We walked from The Newt to Bruton via Pitcombe. It was a stunning, rambling walk that down country lanes. The Newt gardeners who tailgated us out of the property to ask if we were lost were right: it was a very messy, muddy walk. But oh, how wonderful it was! Just over an hour, it includes a short walk up a hill on the other side of Pitcombe. But he undulating Somerset scenery was worth every sharp, deep breath of that slope! 

There are countless country walks to be enjoyed in and around Bruton, many of which are listed in At the Chapel’s handy local guide here.


Another reason for our trip to Bruton was that it boasts an unwieldy selection of stylish eateries dedicated to sustainable working practices. Roth Bar and Grill was recommended to us by our taxi driver and has the added bonus of being a part of the Hauser & Wirth project. Their website promises a ‘focus on sustainability’ that sees them source locally, seasonally, and inventively. 

Small is the mantra of the newly opened Osip, which is already providing the people of Bruton with an infinitely zen insta feed and has garnered a string of top ratings in its early reviews. By all accounts, the small seating area provides the dining experience of this farm-to-table with an intimate feel, getting you even ‘closer’ to the produce of a ‘small but perfectly formed group of local farmers, growers, hunters and gatherers.’ Osip follows a familiar format for sustainable restauranting but promises great things in its attention to detail and enthusiastic attitude. 

Matt’s Kitchen is a funny sounding, funny looking place. But the premise: you eat in Matt’s front room from a limited menu, is fabulous. It’s as if your favourite Ma and Pa restaurant meets a friend of a friend’s supper club with the reliability of regular opening times. We were very sorry to miss this and will be back to test it out!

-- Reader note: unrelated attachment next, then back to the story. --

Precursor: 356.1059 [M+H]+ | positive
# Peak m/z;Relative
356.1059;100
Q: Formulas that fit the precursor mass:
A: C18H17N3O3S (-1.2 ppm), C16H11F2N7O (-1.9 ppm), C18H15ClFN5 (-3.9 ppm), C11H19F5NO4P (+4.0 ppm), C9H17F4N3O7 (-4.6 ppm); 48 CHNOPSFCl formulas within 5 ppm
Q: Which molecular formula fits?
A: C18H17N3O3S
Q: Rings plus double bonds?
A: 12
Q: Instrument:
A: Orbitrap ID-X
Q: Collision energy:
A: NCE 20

If you aren’t staying at The Newt’s fabulous hotel, take the time to take a day trip to the gardens where you can enjoy a spot of lunch at the The Garden Café. We ate a board of local cheeses and cured meats, which were finished off with pickled scraps of vegetable waste. Don’t be fooled by my frankness – the curiously lopsided courgettes were to die for and the preserves an absolute treat! We haven’t eaten something so delectable in many a moon.

If you’re on a budget, you will be hard pressed to find a better restaurant than At the Chapel. Because we were staying on a Monday evening this was the only option available to us for dinner, which was fortunate because we might otherwise have opted for something fancier and missed a truly delightful evening spent laughing over great wine and good food. Their mission to source locally gave them the sustainable credentials we were looking for, but the excellent, gently commanding service nailed the brief for us. 


What kind of an art historian would I be if art didn’t perform a major role in my holiday-planning decision making? The sophisticated Swiss gallery Hauser & Wirth has, since 2014, been at home in Bruton under the auspices of its side-venture Hauser & Wirth Somerset. Durslade Farm has been transformed into a highly functions arts space, around which the Piet Oudolf landscape gardens graduate and transform this quiet, cold corner of England into something spectacular. 

Rumour has it that a new arts venture is set to open at the farm opposite The Newt. Bruton has already established itself as home to luxury living and fine art, could the performing arts follow? Might this cosy corner of Somerset be the future of fringe art?


Brainwave is the local charity shop, in which you will likely find some 90s gems and a handful of boxy blazers. For the honey hole of Somerset, head to Swan Vintage, where you can avail yourself of Zoe Ford’s phenomenal selection of preloved, secondhand, and true vintage finds. Bursting at the seams, you can be confident in finding just the thing you are looking for here.

For objects of use, peruse the ramshackle collection of Phillips & Skinner. Find inspiration for conscious, minimalist living at Caro and Fifty High Street. And if you are furnishing a home, Alchemy offers a literal warehouse of delicious antiques to lavish upon your design vision. 

In sum…

Though the ‘hidden’ credentials of Bruton are questionable at best, there is no doubt that it retains an otherworldly atmosphere of calm. Bruton is more than a stopover for tourists on their way to deepest Cornwall. It shimmers, an almost surreal oasis for beauty and the finer things in life, in the heart of England’s south. And here, there is only talk of things to come. Ebullient artsy people crowd the train platform, birds sing. The sun shines on this quiet corner of Somerset. 

Published by Alex Gushurst-Moore

Alex is a PhD student specialising in late Victorian and Edwardian art and design. She has written for and worked with various brands and publications such as Spear’s, The Student, Gola, Creative Bath, and Bath in Fashion. You can follow her on instagram and twitter @agushurstmoore.

One thought on “Bruton